Running costs

Due to the wide range of engines available with the A4, running costs will vary greatly depending on which model customers opt for.

If out-and-out economy is what you’re after, the 2.0-litre TDI Ultra engine would be the one to go for. This diesel unit produces 148bhp, features a claimed fuel economy figure of 74.3mpg and emits 99 grams of CO2 per kilometre, meaning vehicle excise duty tolls won’t cost too much.

At the other end of the scale is the Audi S4, with its 3.0-litre V6. The S4 has a claimed fuel economy figure of 38.7mpg in saloon form, and 37.7mpg as an estate.

CO2 emissions are also much higher, with the saloon and the estate producing respective figures of 166g/km and 171g/km.

Things to look out for

The new Audi A4 comes with a 60,000-mile warranty as standard, which can be extended to five years of 90,000 miles for a fee. This should cover you in the short term for any issues that might arise.

Slightly older A4s purchased second hand have been the subject of complaint because of noisy gearboxes, although this shouldn’t affect performance too much.

It would pay to consider that because the Audi A4 has a lot of appeal as a company car, a lot of those that you come across on the used market will have come from business fleets.

As a result, you need to take the time to check whether the car in question has been cared for, and in decent working order.

The forthcoming changes to the way VED tax is calculated will also mean that many A4’s will become a lot more expensive to run if they are registered after April 1.

For example, at present an A4 with a 3.0-litre, 215bhp V6 TDI engine will cost nothing to tax for the first year of ownership, and £20 each year afterwards.

If this same car is purchased from April 1 onwards, VED will cost £140 for the first year, and then £140 each year after that.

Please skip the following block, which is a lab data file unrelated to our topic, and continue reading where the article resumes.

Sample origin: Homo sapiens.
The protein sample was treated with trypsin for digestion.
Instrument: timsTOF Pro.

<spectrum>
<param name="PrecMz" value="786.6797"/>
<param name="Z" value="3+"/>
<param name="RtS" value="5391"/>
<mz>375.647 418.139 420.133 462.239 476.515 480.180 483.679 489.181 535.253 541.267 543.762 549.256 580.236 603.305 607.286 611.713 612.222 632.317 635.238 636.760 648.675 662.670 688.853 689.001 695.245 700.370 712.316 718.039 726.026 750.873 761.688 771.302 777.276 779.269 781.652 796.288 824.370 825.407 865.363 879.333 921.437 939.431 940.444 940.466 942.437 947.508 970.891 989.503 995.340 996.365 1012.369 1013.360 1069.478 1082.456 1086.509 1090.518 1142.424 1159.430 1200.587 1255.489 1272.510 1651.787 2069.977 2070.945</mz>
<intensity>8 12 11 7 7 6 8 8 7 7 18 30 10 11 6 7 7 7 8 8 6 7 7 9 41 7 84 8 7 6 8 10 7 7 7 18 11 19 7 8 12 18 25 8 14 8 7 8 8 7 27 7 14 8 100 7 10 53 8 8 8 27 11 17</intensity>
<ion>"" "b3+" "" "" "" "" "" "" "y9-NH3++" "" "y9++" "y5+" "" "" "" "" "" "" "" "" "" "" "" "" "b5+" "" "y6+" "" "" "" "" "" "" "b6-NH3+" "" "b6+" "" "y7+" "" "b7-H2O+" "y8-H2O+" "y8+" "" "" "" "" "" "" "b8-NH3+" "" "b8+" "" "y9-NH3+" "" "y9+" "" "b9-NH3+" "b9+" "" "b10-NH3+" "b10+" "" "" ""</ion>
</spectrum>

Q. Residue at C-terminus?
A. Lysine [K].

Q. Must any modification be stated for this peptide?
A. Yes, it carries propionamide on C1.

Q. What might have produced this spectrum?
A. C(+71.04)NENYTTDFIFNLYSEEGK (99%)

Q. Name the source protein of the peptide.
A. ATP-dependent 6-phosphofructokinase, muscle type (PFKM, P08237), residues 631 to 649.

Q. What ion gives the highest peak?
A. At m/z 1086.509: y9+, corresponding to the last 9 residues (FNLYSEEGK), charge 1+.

The Audi A4’s main rivals come in the shape of the Mercedes-Benz C-Class, Jaguar XE and BMW 3 Series. The new Alfa Romeo Giulia will also give the A4 a run for its money in this segment.

Compared to its rivals, the A4 sits in the middle when it comes to price. The C-Class is slightly more expensive, while the 3 Series starts at roughly £3,000 cheaper.

BMW and Mercedes-Benz also offer performance-orientated versions of their compact executive cars in the shape of the M3 and C 63 AMG. While the Audi S4 might be quick, Audi fans will really have to wait for the next RS4 to really stand a chance against these two cars.

Depreciation warning

The current generation Audi A4 tends to hold its value fairly well. For example, a Sport-specification model with the 1.4-litre, 148bhp petrol engine will cost roughly £21,000 on the used market at present. New, this model – which was released in 2015 – costs upwards of £26,850.

Which A4 to Pick

Cheapest to Buy When New

35 TFSI Technik 4dr

Most MPG

35 TDI Technik 4dr S Tronic [Comfort+Sound]

Fastest Model (0-60)

S4 TDI Quattro 4dr Tiptronic

Trims Explained

When it comes to trim levels, the Audi A4 is fairly straightforward, with four different levels of specification – including the S4. They are as follows:


The SE is the entry-level model that will likely appeal to those buyers who want to get their hand on a premium vehicle without an exorbitant price tag.

A great drive with little frills.


The Sport specification would likely be the model the majority of buyers will flock to, thanks to its slightly more generous levels of equipment.

The clincher for many is the addition of satellite navigation.

S Line

S Line models will attract buyers who want a slightly sportier-looking proposition, gaining 18-inch alloys and sports suspension.

This model also has a slightly more aggressive body kit.


Those after a more performance-orientated car will find the Audi S4 the most attractive of the range.

Not only does it gain more power, it also features much more equipment as standard.


  1. While the TDI engines might be economical, the S4 is not
  2. The A4 is available as both a saloon and as an estate
  3. A new A4 can cost anywhere between £25,900 and £44,600
  4. Quattro all-wheel drive is available, but it will affect fuel economy
  5. Price-wise, the Audi A4 sits somewhere in between its rivals
  6. Full leather seats are a costly option on all models aside from the S4
  7. Audi’s Virtual Cockpit is available as an option for the first time
  8. A new A4 comes with a three-year warranty as standard
  9. Features a very smart-looking interior
  10. Options list can be pricey